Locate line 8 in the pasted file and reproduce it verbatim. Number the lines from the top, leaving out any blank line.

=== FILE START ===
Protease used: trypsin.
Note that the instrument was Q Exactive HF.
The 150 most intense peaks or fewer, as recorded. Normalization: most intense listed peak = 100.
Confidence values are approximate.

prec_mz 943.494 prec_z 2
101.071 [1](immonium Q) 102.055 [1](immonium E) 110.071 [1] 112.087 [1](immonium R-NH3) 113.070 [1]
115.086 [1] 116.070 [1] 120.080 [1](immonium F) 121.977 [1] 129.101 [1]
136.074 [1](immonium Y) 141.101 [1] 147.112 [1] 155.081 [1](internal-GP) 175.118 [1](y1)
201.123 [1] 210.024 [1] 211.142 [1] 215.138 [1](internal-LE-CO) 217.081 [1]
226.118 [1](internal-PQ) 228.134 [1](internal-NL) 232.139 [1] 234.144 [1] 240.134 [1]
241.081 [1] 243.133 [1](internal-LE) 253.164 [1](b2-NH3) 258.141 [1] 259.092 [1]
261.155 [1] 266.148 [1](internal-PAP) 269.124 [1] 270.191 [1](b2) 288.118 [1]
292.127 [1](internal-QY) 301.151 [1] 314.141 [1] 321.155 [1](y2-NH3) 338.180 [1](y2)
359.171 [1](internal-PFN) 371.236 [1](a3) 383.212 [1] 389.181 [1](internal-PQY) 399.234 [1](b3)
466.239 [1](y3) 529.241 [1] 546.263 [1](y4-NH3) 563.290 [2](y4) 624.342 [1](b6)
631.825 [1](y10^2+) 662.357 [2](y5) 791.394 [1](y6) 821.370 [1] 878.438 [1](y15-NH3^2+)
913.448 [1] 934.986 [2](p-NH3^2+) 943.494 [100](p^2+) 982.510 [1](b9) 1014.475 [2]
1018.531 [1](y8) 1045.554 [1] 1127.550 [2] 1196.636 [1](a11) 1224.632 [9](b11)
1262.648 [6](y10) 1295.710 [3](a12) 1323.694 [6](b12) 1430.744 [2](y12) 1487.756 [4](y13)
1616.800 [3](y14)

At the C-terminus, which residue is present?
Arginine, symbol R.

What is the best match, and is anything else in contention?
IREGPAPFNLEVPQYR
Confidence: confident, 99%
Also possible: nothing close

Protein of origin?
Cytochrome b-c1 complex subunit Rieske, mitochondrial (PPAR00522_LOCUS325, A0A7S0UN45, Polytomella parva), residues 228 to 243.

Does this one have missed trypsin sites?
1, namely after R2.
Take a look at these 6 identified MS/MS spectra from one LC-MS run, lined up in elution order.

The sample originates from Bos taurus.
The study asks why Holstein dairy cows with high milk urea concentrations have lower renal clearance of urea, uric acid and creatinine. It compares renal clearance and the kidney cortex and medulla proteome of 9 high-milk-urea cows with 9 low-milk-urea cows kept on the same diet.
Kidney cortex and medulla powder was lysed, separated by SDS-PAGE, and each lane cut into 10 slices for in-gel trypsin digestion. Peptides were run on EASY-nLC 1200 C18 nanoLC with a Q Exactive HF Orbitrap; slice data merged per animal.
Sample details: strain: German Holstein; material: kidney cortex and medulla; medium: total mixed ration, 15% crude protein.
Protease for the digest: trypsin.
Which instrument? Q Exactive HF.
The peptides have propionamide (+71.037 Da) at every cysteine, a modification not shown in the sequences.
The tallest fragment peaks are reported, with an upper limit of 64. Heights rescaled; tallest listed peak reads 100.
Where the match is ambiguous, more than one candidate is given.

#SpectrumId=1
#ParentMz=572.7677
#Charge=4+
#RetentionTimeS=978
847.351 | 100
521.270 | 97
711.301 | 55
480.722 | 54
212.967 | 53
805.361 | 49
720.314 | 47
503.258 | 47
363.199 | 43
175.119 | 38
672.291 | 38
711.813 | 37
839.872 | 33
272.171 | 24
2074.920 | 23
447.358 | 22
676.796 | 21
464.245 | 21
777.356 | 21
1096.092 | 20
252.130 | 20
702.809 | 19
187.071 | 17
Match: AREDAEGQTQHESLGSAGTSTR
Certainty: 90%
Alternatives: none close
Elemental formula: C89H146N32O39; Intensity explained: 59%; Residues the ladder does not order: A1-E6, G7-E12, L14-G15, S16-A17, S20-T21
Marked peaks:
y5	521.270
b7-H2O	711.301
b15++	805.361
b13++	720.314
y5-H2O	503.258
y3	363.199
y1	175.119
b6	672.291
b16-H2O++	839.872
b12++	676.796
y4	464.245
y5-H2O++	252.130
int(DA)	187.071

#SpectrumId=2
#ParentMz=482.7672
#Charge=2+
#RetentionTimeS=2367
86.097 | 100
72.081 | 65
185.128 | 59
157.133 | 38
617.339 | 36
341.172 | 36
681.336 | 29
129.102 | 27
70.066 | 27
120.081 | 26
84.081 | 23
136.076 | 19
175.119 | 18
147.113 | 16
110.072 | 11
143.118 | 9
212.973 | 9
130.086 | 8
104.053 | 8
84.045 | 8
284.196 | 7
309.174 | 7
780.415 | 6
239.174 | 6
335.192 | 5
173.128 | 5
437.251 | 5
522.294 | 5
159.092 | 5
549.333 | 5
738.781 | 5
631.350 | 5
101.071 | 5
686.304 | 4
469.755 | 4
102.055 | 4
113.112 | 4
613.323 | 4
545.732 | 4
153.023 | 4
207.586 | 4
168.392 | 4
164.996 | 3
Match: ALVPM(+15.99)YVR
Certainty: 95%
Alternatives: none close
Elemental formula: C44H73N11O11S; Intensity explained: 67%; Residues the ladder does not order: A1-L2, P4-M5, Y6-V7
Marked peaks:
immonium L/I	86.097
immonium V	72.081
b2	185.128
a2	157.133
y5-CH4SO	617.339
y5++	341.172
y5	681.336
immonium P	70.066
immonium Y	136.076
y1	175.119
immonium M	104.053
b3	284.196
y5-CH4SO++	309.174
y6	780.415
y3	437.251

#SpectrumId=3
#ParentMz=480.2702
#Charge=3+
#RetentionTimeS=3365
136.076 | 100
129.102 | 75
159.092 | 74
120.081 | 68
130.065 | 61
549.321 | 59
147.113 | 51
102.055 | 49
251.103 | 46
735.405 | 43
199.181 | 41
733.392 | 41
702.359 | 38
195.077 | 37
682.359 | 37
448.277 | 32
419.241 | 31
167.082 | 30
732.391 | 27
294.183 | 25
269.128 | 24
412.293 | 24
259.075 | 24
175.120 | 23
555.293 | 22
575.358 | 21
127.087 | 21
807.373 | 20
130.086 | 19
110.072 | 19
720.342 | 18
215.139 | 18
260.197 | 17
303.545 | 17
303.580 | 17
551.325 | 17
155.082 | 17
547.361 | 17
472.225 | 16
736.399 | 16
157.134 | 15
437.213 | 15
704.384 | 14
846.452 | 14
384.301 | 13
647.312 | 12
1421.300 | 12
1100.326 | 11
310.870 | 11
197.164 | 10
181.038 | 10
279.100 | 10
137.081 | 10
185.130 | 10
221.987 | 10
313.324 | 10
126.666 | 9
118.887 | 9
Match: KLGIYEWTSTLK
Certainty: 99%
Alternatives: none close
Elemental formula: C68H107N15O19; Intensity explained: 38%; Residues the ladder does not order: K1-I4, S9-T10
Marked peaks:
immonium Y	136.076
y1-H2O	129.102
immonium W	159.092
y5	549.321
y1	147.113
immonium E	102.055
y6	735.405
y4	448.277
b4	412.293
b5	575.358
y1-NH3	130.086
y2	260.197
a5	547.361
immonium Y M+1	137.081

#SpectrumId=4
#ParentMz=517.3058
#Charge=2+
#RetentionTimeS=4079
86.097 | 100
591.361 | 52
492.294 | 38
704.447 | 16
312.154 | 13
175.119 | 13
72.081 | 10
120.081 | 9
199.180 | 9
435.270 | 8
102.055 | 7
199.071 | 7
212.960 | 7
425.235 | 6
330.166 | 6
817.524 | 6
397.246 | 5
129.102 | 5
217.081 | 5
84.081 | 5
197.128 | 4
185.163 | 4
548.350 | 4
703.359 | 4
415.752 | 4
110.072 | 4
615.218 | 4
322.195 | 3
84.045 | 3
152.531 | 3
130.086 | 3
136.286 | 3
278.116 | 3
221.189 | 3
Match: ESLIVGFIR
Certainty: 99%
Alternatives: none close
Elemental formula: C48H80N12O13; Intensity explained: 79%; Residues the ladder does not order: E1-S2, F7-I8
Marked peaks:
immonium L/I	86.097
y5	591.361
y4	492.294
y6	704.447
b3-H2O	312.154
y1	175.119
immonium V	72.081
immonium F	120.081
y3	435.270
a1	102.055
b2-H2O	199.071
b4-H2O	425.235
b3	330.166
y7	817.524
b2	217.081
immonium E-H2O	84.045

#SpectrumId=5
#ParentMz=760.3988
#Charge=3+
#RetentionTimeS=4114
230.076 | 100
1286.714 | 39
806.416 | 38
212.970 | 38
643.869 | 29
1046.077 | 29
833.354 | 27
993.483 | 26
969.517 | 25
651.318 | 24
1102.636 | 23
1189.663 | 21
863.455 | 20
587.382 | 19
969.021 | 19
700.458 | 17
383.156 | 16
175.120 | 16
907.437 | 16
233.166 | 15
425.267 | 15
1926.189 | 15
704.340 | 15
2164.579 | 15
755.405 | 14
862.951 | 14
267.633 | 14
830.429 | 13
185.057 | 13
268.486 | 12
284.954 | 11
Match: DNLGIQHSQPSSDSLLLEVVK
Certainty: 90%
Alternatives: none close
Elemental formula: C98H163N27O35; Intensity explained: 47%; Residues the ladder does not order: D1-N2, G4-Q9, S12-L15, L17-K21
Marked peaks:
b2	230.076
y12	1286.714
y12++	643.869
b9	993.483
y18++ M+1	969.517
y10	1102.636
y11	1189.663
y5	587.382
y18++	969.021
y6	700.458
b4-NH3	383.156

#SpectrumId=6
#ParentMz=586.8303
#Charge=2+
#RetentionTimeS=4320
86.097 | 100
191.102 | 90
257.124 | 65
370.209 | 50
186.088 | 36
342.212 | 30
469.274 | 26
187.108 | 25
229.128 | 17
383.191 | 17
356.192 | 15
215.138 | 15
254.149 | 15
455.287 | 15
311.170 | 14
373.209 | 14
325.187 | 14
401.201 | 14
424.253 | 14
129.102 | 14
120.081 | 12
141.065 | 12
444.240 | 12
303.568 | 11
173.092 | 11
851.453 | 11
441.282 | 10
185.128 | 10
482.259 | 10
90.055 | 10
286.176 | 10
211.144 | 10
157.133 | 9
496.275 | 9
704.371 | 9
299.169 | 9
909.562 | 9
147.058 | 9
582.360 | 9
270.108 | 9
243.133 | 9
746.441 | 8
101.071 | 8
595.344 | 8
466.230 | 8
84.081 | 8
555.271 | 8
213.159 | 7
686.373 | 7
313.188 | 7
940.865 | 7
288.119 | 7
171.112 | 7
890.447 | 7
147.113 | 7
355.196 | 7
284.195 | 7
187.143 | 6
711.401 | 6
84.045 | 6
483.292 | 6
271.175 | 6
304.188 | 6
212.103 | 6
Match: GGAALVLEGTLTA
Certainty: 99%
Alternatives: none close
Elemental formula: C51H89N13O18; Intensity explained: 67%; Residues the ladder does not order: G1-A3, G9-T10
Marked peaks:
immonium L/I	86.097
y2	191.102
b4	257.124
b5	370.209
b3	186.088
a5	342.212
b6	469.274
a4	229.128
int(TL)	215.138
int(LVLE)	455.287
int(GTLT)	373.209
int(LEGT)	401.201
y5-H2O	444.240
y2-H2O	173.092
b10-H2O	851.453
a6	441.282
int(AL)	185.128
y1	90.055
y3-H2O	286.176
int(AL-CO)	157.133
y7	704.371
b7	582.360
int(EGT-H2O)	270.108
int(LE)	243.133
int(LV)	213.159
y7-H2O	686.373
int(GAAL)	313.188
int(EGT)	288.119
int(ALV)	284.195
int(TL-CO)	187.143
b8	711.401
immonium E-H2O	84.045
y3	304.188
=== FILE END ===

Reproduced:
136.074 [1](immonium Y) 141.101 [1] 147.112 [1] 155.081 [1](internal-GP) 175.118 [1](y1)